Patrice Evra admits complacency against Barca in 2009

Patrice Evra
Evra is aiming to bury bad memories when Manchester United face Barcelona

Manchester United defender Patrice Evra has admitted he was "too confident" before the 2009 Champions League final against Barcelona in Rome.

United's players have been watching DVDs of that game as they prepare to face Barca again in this year's final.

He said: "I am honest. I was confident in Italy. Maybe too confident.

"It hurt so much when we lost. We did the team pictures the following season. We had three trophies. But we were missing the one with the big ears."

United won the Premier League, World Club Cup and the Carling Cup that year but Evra refers to the Champions League trophy, which the 30-year-old has won once in three final attempts.

As a Monaco player, the Frenchman lost the 2004 final against Porto but won the 2008 event when Manchester United defeated Chelsea. Sir Alex Ferguson's side then lost 2-0 against Barcelona two years ago.

Discussing United's chances in Saturday's final, he added: "Everyone says Barcelona are the best team in the world now. I respect that.

"But, two years ago, everyone said we were going to beat Barcelona easily in Rome. Maybe the opposite will happen this time.

"Barcelona are very good at keeping the ball but football is not about keeping the ball, it is about scoring goals."

Evra thinks United have been gathering momentum since their 1-0 home win over Turkish side Bursaspor in the Champions League group phase on 20 October - a victory that was overshadowed by striker Wayne Rooney's announcement a couple of hours earlier that he wanted to leave the club.

"The year twisted on that game against Bursaspor," admitted Evra. "We won but everyone was criticising us.

"But, for all the trouble that was around the club, I felt then the team was more of a unit. I just knew Manchester United were going to come together."

Evra's team-mate, goalkeeper Edwin van der Sar, is determined not to end his Manchester United career on a low. The Barcelona game will be the 40-year-old Dutchman's final match for the club.

"You do think more about things you lose than what you win," said Van der Sar. "When you have won, your medal goes into the cupboard or the safe in the bank.

"But when you lose, you know something has slipped through your fingers. It makes you more determined.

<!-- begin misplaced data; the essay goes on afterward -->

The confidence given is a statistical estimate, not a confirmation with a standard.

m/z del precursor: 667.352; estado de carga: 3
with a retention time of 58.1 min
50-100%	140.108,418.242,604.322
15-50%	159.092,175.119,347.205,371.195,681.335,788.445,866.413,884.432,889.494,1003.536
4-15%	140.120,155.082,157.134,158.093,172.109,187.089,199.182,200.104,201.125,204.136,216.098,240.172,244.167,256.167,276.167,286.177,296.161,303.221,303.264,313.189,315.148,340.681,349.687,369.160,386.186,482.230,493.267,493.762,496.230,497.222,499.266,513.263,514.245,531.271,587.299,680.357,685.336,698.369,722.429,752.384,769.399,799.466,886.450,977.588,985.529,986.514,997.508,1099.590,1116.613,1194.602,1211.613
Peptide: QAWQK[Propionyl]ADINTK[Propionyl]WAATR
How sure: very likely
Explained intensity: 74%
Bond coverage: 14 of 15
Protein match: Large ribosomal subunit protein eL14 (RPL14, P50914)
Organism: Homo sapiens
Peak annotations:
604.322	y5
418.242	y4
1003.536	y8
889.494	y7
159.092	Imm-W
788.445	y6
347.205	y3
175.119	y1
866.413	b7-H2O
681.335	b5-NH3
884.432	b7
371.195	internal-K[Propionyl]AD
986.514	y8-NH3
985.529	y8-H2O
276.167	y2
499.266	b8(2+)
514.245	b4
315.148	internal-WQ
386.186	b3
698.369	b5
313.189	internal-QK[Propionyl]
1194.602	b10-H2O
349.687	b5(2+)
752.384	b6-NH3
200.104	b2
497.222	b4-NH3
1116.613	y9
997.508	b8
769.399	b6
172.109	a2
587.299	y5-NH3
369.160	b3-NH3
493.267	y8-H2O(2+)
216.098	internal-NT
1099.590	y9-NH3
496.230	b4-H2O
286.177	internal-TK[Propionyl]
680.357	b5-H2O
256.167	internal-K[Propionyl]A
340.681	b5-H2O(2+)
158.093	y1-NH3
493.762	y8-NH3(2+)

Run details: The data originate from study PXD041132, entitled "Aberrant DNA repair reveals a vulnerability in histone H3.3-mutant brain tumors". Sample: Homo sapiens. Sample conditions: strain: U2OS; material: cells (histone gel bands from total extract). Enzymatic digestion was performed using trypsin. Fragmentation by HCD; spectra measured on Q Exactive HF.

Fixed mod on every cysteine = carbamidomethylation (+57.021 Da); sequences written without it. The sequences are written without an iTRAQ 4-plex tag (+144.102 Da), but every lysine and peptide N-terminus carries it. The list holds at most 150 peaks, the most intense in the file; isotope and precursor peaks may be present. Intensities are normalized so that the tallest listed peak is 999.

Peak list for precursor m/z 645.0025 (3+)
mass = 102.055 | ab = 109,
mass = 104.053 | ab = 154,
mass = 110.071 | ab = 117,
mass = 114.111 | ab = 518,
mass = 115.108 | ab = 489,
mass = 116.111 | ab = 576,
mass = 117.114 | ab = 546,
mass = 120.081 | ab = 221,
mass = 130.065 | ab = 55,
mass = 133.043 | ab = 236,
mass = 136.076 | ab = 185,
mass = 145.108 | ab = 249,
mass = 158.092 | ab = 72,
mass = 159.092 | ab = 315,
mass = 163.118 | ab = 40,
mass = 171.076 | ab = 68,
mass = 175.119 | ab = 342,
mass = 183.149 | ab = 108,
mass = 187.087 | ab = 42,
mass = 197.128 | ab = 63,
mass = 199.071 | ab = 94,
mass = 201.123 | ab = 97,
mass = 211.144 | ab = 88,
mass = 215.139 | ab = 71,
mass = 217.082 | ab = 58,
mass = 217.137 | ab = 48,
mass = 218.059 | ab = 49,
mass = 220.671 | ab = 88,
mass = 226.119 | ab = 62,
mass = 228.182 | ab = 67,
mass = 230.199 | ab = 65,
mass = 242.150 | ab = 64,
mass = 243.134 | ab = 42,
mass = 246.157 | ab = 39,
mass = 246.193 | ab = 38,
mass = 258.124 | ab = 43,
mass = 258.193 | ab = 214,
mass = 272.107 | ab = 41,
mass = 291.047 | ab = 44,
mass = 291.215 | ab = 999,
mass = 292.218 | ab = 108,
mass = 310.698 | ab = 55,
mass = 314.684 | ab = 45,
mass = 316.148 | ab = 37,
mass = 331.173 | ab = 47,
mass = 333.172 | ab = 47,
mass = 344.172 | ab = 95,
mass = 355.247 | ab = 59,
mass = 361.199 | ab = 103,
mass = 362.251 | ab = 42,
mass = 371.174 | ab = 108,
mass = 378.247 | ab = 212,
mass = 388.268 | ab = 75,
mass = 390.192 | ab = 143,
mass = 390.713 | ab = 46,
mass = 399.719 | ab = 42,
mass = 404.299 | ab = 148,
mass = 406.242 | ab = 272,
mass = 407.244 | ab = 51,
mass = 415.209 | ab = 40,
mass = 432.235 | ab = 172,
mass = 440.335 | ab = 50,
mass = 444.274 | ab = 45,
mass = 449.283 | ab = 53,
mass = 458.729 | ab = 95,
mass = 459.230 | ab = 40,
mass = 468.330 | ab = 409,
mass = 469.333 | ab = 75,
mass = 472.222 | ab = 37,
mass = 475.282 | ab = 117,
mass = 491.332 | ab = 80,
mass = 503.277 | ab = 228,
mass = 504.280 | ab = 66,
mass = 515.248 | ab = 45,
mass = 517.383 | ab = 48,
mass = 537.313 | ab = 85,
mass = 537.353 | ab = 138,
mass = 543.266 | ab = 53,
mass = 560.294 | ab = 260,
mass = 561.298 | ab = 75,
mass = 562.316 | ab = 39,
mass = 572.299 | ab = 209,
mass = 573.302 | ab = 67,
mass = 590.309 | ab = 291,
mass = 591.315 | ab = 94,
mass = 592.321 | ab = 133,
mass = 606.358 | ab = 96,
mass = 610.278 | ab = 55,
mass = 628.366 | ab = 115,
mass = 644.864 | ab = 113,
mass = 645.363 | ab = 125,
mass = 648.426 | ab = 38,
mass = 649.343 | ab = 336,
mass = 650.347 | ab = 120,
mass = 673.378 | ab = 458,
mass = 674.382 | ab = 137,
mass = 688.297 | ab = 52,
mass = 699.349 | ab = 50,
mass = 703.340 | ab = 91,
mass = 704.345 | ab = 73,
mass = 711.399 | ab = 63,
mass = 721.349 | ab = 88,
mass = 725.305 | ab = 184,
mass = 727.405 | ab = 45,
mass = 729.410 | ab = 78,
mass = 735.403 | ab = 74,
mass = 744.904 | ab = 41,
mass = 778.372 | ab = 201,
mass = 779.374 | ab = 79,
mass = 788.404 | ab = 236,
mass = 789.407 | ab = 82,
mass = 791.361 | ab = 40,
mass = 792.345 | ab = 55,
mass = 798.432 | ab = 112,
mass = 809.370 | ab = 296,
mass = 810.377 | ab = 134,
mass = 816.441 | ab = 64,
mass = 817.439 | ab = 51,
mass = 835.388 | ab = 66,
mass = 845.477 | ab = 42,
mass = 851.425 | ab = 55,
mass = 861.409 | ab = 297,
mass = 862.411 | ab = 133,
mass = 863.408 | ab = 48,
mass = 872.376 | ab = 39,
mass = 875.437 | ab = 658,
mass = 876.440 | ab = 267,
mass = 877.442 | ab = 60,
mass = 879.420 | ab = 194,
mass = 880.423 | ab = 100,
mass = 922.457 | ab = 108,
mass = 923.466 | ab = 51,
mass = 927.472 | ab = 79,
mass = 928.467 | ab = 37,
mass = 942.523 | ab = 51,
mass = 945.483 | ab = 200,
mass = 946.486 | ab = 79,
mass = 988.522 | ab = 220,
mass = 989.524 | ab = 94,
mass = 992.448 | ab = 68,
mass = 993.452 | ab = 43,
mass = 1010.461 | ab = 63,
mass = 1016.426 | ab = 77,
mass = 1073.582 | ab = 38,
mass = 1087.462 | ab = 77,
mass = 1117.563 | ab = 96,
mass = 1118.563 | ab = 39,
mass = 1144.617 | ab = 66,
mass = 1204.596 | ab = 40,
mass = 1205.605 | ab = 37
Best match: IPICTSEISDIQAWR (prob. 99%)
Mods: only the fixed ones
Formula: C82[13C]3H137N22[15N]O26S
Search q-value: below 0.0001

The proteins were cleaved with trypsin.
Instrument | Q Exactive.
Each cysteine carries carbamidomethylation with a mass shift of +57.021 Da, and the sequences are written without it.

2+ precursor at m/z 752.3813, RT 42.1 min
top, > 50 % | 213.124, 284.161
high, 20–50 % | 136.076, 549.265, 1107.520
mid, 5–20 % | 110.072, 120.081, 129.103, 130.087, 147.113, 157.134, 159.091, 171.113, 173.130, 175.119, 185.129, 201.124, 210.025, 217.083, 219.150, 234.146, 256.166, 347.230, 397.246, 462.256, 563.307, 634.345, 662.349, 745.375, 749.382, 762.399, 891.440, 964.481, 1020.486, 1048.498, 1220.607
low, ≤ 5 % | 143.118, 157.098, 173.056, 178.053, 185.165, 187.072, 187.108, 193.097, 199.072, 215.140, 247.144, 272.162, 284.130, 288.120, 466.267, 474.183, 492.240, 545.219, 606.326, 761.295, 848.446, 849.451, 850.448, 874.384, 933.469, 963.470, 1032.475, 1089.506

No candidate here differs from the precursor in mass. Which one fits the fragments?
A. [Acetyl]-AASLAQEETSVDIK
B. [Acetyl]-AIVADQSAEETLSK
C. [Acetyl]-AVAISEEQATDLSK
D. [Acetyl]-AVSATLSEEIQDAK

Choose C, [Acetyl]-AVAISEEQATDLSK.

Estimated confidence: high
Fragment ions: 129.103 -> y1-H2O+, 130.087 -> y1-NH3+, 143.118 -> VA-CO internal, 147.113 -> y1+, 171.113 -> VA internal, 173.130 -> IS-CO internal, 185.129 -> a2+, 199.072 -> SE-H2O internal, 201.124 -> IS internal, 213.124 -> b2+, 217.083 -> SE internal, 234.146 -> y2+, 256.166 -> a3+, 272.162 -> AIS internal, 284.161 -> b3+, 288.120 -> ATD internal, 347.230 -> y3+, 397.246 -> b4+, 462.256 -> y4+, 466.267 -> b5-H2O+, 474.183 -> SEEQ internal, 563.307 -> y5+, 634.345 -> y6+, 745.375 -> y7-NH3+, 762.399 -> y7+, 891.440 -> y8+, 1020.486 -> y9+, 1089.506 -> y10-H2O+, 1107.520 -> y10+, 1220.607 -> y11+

"If we win, I won't want to go home. If I lose, I won't want to leave home. Maybe it sounds strange but I just wouldn't want to see anyone.

"I played a few years at Fulham and remember watching Chelsea's Champions League matches against Bayern Munich and Barcelona and thinking it would be great to be playing those kind of games again.

"Thankfully I have managed to do that at United and it is nice that my final match should be on an occasion such as this."

Edwin van der Sar
Van der Sar faces his final match

He added that the attitudes of United's players will be the same as it is ahead of any other game.

Van der Sar said: "Preparation is the same as if you were playing Wigan. The difference is in the intensity because nothing beats this game."

Defender Chris Smalling is relishing swapping the living room for Wembley when he watches Saturday's final from the bench.

"I used to watch the Champions League at my mates' houses all the time," said Smalling, who was playing for non-league Maidstone United three years ago.

"It has only been one season at United and I am already looking towards a Champions League final. It is going to be a great occasion at Wembley.

"Even the group games, when you hear the music on a Tuesday or Wednesday, the music sets it alight. Everyone watches, regardless whether you support a team or not. It is great just to be able to be part of it."

Speaking about the preparation for the final, he said: "We have had a lot more meetings, making sure we are tactically aware but everyone has just been training like they have all season.

"We have been setting up in training how Barcelona play. We have watched many videos and we have adapted that into our training so we know what we are going to be up against.

"We have watched the 2009 game, we have all got clips, but 2009 is out of our system. This is a new chapter now.

"The management gave us a DVD of different aspects of what we will be up against. It is little bits and pieces on individual players.

"Once we have got that side sorted, we can express ourselves then we will have no fear. It is about building up the courage."

Uefa announced on Thursday that Hungarian referee Viktor Kassai will take charge of the final.

The 35-year-old, who made his international debut in 2001, has officiated in more than 60 Uefa matches in his career.